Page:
The 3D structure of a viral harpoon reveals that measles, HIV and Ebola viruses may share common ancestor.
When viruses infect cells, they employ molecular "harpoons" to snare their intended target. Recently, a team of scientists identified and determined the three-dimensional structure of the harpoon protein used by a large family of pathogenic viruses to grab hold of and fuse to host cells. Surprisingly, the protein's structure suggests that viruses that cause measles and mumps may be viral cousins of HIV, influenza and Ebola virus.
The research team, which included Robert Lamb of the Howard Hughes Medical Institute at Northwestern University, believes that its discovery may help lead to the development of drugs that can prevent viral infections by jamming this critical infectious machinery. The researchers reported their findings in the March 26, 1999, issue of the journal Molecular Cell.
Lamb and Northwestern University colleagues Theodore Jardetzky, Kent Baker and Rebecca Dutch were studying a member of the paramyxovirus family, which includes the viruses that cause measles, mumps and respiratory syncytial viral infection (RSV) a leading cause of hospitalization in young children. Other paramyxoviruses cause croup, pneumonia and bronchitis in young children, and members of this family can infect a variety of mammals and birds.
The scientists crystallized the fusion protein of a paramyxovirus that infects monkeys and used x-ray crystallography to determine the proteins three-dimensional structure. This analytical process involves shining an intense x-ray beam through a protein crystal, and then deducing the proteins structure by analyzing the patterns of light that emerge from the crystal.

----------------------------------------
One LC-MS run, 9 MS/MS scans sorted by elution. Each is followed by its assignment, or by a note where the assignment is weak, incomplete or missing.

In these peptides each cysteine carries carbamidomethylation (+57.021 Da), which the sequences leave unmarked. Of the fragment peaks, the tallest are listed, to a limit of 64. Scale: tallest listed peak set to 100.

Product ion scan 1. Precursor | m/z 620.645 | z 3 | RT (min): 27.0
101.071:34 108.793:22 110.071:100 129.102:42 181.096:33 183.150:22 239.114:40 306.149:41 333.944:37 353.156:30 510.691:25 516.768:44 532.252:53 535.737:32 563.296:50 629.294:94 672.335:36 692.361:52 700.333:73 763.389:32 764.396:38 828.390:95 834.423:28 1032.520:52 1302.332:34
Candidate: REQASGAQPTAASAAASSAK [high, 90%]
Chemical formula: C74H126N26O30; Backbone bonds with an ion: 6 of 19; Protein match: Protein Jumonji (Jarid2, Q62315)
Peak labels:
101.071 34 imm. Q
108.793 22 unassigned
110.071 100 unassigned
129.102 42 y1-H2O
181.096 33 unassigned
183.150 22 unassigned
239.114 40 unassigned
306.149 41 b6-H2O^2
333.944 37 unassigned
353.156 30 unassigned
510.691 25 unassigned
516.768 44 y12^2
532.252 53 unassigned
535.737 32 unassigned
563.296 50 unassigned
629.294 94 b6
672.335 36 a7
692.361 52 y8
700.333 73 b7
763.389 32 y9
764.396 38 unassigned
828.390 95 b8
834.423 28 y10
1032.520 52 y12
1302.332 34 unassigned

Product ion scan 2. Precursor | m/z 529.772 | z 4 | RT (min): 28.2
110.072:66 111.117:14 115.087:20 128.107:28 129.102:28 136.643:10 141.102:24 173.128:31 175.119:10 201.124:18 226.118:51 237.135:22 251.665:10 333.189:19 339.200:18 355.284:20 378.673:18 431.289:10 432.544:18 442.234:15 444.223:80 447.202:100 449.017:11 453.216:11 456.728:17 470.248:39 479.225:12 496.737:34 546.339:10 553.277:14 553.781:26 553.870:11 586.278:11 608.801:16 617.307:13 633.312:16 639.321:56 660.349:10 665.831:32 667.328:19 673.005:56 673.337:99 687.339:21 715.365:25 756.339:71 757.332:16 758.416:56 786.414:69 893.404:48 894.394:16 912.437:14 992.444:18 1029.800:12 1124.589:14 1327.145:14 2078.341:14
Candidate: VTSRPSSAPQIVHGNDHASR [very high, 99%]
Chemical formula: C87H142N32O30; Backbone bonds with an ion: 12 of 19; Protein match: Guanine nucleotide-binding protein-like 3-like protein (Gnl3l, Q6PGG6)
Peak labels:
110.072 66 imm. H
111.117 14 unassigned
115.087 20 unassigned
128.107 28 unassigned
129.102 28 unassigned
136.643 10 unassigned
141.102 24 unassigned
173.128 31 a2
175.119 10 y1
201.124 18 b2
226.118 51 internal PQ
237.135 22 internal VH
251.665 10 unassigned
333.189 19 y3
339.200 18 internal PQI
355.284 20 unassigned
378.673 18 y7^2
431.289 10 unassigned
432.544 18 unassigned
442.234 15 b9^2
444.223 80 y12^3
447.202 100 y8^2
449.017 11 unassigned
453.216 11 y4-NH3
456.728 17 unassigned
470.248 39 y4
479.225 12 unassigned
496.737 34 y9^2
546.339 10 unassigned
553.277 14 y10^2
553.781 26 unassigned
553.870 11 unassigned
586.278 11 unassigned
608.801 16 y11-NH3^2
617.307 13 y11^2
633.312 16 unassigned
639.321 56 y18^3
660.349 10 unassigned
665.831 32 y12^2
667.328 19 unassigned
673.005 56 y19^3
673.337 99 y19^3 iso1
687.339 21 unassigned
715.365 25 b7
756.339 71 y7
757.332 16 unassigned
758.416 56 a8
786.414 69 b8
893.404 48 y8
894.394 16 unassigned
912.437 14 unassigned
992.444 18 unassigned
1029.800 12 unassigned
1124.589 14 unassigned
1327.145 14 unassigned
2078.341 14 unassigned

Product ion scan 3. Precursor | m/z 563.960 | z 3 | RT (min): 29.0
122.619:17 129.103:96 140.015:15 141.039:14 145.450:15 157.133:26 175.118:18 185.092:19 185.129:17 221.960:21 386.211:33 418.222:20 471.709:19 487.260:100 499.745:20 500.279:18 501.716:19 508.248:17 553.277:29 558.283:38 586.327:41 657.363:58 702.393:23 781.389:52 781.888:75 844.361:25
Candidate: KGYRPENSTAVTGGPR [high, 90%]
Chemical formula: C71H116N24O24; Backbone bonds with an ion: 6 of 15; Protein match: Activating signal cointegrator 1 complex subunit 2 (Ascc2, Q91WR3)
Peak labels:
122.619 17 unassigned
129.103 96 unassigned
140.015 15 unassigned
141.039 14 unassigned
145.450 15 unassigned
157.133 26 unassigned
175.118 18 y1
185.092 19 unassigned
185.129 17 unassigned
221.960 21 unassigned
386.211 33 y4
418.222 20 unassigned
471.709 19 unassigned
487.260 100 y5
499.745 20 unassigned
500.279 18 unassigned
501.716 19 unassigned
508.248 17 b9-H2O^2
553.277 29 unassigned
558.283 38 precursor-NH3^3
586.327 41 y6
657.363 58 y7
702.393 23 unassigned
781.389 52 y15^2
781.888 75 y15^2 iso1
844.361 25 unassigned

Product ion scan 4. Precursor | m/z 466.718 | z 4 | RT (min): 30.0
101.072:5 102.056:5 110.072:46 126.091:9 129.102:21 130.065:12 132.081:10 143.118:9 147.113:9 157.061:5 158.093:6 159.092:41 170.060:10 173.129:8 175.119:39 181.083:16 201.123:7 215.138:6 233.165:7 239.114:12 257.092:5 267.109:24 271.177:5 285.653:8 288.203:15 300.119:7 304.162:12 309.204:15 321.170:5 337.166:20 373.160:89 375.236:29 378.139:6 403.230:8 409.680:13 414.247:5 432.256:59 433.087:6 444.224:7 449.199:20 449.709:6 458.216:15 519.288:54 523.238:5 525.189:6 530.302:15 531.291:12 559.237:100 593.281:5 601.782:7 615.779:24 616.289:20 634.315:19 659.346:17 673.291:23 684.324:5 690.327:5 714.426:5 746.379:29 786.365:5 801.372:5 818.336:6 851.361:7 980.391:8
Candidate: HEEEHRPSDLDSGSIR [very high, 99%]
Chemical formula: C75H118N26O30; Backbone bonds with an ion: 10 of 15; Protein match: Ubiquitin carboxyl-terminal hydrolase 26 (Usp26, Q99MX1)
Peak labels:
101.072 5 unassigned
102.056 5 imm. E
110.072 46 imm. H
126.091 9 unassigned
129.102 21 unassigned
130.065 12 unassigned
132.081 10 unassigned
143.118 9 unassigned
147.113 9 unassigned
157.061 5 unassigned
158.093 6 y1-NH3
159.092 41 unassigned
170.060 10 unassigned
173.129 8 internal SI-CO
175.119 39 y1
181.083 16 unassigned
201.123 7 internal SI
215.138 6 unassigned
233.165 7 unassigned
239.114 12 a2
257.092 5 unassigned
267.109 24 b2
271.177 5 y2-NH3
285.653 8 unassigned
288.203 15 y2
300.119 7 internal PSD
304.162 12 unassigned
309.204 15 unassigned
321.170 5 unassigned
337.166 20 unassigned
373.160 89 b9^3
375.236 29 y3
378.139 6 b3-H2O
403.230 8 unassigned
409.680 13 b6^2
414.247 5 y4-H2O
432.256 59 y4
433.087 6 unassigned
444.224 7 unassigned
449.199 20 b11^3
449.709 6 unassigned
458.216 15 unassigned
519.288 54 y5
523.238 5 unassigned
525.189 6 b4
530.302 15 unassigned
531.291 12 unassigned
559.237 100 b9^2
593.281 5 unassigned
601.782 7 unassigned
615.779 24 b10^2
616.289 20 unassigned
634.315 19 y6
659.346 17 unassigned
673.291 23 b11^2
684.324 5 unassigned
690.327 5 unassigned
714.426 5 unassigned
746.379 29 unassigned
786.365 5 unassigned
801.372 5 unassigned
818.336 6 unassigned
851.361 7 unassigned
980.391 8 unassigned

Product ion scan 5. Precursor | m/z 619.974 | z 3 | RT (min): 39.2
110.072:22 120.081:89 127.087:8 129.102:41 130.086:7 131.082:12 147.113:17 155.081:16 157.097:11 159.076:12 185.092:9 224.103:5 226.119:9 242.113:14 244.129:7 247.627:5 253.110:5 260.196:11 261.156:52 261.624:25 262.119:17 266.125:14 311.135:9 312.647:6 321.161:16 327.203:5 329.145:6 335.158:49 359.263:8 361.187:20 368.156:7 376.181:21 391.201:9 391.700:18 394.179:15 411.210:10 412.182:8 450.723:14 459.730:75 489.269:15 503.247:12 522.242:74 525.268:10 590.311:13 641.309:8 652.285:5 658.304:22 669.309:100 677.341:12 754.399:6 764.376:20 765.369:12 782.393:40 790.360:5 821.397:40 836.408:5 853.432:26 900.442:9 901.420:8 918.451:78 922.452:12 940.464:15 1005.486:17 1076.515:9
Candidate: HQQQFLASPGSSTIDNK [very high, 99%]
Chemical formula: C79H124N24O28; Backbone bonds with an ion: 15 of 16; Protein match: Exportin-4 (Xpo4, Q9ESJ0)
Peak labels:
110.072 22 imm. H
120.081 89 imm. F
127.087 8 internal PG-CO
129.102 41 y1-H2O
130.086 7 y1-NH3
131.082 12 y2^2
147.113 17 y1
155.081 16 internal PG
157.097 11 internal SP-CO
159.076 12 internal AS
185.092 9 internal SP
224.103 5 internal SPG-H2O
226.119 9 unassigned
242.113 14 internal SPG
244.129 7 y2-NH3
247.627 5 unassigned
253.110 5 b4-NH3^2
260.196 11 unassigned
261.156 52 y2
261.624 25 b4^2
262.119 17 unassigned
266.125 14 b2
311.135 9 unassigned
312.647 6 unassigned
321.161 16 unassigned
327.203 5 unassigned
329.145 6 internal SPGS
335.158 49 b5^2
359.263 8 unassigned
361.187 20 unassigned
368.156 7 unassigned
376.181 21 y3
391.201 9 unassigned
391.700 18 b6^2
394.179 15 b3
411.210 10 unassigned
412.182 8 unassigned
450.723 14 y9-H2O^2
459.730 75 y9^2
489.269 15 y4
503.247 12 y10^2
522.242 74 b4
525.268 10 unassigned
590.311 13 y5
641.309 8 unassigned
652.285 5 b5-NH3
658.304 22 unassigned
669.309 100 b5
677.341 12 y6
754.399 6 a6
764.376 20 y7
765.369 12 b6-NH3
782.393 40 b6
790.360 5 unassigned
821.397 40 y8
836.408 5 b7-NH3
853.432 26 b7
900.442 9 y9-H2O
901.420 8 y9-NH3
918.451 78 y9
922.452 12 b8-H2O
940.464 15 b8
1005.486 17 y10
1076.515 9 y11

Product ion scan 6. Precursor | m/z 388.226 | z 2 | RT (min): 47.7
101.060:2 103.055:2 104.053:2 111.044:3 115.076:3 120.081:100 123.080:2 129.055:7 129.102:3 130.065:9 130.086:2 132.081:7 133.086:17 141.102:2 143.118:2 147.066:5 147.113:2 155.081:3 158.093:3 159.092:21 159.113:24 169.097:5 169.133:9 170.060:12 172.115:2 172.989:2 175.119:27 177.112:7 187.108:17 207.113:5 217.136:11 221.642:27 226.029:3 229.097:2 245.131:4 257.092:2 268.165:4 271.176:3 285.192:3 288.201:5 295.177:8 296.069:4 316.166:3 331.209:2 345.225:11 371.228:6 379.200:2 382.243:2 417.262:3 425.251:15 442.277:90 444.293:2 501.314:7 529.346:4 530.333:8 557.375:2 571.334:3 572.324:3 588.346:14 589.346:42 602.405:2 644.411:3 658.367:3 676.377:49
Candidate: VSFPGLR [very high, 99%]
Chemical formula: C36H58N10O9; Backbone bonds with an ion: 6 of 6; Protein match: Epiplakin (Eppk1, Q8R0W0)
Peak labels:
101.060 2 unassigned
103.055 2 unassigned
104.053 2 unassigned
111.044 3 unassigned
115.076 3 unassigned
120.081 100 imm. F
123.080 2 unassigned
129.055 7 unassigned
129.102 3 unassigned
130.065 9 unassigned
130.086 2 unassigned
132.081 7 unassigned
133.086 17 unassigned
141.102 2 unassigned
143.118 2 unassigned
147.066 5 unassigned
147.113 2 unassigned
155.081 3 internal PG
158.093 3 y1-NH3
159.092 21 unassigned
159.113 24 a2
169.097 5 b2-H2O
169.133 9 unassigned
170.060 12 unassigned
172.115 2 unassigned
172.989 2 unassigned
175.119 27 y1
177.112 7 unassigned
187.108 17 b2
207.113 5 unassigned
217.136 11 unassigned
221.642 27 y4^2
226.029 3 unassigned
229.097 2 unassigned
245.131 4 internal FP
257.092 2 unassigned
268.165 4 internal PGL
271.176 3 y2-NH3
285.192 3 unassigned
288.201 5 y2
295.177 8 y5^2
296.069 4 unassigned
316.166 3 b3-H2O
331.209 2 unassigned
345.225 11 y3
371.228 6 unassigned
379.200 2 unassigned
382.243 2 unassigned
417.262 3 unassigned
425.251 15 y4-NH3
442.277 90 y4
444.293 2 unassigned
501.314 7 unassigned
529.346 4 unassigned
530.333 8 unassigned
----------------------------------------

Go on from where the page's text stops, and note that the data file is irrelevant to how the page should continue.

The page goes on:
Although the scientists studied the fusion protein of only one paramyxovirus, they are confident that the structural finding applies to the entire paramyxovirus family. Previous analyses of the basic "primary" structure the order, or sequence, of amino acids that make up a protein of many different paramyxovirus fusion protein molecules revealed that their basic structures are all similar.
But when the scientists analyzed the three-dimensional structure of the simian virus fusion protein, they were surprised to discover close structural similarities to fusion proteins from HIV, influenza and Ebola, said Lamb. Aside from this similarity, he said, "all these viruses have very different strategies for infecting cells and insinuating viral genetic material into the target cells to commandeer their machinery."
According to Lamb, the similarity among such widely varied viruses suggests that they might have had some common ancestor that shared a primitive version of the fusion protein. It is impossible at this point, however, to pinpoint the evolutionary origin of that ancestry, he said.
Regardless, said Lamb, "knowing the structure of this one fusion protein may lead to the development of drugs capable of thwarting the action of the fusion proteins of other members of the paramyxovirus family, and even possibly its distant viral cousins." At the least, he added, these findings will spur further studies involving other medically important viruses.
Specifically, determining the three-dimensional structure of the fusion protein sheds new light on the key event in paramyxovirus infection when the virus unfolds itself to reveal a spikelike protein that is launched into the gel-like outer membrane of the target cell. "It's much like a harpoon going into a target," said Lamb.
He emphasized, however, that more research is needed to answer two important questions: What triggers the harpoon molecule to unfurl, and how does the fusion protein refold itself to draw the virus toward the ensnared target cell? "What happens there is a mystery," he said. "It's like spearing a shark. Its relatively easy to spear it, but getting it onboard the boat is more difficult, and we dont quite know how this kind of process happens in these viruses."